It's becoming more the rule, not the exception, that senior citizens with long-term care needs receive assistance from their children and relatives, instead of home health agencies or skilled nursing and rehabilitation centers.
In fact, of the four out of five seniors who require some type of long-term care, only one gets the care in a skilled nursing and rehabilitation center.
The other 75 percent are receiving care from a family caregiver.
It is estimated that there are more than 18-25 million adults - or 10 percent of the U.S. population - fulfilling this demanding job today. Responsibilities include keeping loved ones fed, clean and safe, dispensing medications and transporting them to and from appointments - all while juggling full-time careers and families.
According to Amy Moran, admissions director at ManorCare, there are many reasons why children and spouses choose to take on this tremendous responsibility.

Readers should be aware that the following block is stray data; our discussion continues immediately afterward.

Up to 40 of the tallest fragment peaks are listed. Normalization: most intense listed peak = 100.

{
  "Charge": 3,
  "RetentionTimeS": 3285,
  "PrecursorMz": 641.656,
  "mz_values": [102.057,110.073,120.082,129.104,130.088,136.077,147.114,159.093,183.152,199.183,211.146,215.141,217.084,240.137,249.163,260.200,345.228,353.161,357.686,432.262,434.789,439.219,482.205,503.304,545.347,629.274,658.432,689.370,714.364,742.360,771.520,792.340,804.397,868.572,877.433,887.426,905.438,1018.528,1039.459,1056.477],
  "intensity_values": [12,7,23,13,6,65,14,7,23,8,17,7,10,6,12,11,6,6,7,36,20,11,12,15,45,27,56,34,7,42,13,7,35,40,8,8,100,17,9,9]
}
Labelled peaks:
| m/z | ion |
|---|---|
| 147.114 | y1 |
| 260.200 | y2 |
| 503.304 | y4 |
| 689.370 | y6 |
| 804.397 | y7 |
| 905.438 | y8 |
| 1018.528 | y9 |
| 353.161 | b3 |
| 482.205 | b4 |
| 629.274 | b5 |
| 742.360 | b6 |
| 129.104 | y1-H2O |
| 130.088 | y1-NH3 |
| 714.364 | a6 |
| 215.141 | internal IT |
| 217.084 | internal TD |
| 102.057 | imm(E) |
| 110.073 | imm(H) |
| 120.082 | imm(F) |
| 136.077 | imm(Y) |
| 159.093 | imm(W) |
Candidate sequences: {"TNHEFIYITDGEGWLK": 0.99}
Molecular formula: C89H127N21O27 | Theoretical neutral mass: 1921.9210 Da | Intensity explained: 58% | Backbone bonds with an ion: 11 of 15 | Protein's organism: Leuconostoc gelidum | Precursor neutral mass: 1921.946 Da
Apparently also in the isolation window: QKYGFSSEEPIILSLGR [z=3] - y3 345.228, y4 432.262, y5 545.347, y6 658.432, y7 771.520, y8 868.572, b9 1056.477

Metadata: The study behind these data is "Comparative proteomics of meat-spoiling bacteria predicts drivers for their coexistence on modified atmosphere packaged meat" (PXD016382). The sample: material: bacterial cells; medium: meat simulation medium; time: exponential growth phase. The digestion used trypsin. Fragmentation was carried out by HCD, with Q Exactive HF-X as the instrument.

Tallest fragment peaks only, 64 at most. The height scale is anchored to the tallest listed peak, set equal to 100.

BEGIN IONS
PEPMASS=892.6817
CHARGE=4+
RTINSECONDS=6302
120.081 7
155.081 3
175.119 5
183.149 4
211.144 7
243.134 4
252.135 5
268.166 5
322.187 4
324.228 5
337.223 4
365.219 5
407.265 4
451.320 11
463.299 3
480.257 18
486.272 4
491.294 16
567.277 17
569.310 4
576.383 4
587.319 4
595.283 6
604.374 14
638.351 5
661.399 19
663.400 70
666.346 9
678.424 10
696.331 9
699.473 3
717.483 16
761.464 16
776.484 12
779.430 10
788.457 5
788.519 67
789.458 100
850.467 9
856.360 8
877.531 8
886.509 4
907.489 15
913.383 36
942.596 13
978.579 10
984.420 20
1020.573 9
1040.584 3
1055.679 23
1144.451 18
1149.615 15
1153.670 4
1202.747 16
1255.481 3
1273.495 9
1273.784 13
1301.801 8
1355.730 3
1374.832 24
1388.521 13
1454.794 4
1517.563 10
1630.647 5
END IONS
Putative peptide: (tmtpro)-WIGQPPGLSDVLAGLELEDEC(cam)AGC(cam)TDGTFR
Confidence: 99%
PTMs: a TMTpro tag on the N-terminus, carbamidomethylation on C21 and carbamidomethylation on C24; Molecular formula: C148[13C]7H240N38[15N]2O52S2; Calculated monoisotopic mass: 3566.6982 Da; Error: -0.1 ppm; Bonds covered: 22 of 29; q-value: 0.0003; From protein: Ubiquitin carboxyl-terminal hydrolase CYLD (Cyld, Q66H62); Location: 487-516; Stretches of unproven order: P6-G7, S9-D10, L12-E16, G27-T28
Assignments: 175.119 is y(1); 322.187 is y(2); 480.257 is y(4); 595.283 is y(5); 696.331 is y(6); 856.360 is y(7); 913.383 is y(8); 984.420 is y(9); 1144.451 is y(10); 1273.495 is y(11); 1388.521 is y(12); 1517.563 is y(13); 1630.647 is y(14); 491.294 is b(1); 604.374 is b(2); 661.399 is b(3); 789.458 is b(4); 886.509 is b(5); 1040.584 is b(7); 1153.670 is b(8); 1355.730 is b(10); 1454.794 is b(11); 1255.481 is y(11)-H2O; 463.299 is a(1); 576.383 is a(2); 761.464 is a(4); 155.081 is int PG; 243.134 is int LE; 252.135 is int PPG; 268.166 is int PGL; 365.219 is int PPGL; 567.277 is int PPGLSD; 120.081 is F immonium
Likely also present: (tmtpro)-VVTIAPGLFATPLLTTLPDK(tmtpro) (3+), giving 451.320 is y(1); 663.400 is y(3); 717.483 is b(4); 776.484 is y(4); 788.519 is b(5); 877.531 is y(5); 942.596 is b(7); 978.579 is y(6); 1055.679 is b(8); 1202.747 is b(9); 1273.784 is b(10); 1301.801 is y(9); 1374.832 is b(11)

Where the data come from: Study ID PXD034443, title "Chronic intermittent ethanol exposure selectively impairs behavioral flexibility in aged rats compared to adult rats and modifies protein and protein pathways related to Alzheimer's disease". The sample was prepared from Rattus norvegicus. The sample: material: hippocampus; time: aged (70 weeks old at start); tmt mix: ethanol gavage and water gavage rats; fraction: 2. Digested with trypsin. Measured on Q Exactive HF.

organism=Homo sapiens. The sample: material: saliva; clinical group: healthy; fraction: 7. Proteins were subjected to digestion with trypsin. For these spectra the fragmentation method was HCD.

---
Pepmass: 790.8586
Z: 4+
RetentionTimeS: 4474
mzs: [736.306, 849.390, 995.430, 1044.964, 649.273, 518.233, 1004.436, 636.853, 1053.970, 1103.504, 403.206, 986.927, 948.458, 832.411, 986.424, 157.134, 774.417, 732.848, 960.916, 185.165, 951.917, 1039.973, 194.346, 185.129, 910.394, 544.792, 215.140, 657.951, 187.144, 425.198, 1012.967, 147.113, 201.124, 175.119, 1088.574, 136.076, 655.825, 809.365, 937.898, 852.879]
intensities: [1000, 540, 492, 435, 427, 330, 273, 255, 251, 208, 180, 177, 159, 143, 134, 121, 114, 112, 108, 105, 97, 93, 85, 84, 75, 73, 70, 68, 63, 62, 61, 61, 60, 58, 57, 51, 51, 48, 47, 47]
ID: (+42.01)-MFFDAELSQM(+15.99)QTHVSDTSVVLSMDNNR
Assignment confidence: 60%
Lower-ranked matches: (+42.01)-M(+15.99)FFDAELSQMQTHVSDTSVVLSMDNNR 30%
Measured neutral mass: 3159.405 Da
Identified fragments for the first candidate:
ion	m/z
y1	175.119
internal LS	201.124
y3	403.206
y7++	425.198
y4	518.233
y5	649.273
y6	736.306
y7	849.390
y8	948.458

"Many want to spend time with their loved one, while others feel a sense of guilt for turning the care of their spouse or parent over to a home health agency or skilled nursing and rehabilitation center," Moran said. "However, these caregivers often face burnout from the all-consuming care requirements, and don't know where to turn for help. That's where we come in."
ManorCare offers short-term respite stays that allow caregivers to go on vacation or a business trip, and have peace of mind knowing that their loved one is being taken care of by caring professionals.
At ManorCare, respite residents can take advantage of the same activities and services as other guests. Most importantly, the family caregivers know they are in a safe, secure setting with 24-hour nursing.
"Whether for a few days or a month, you can take advantage of the respite program at ManorCare," Moran said.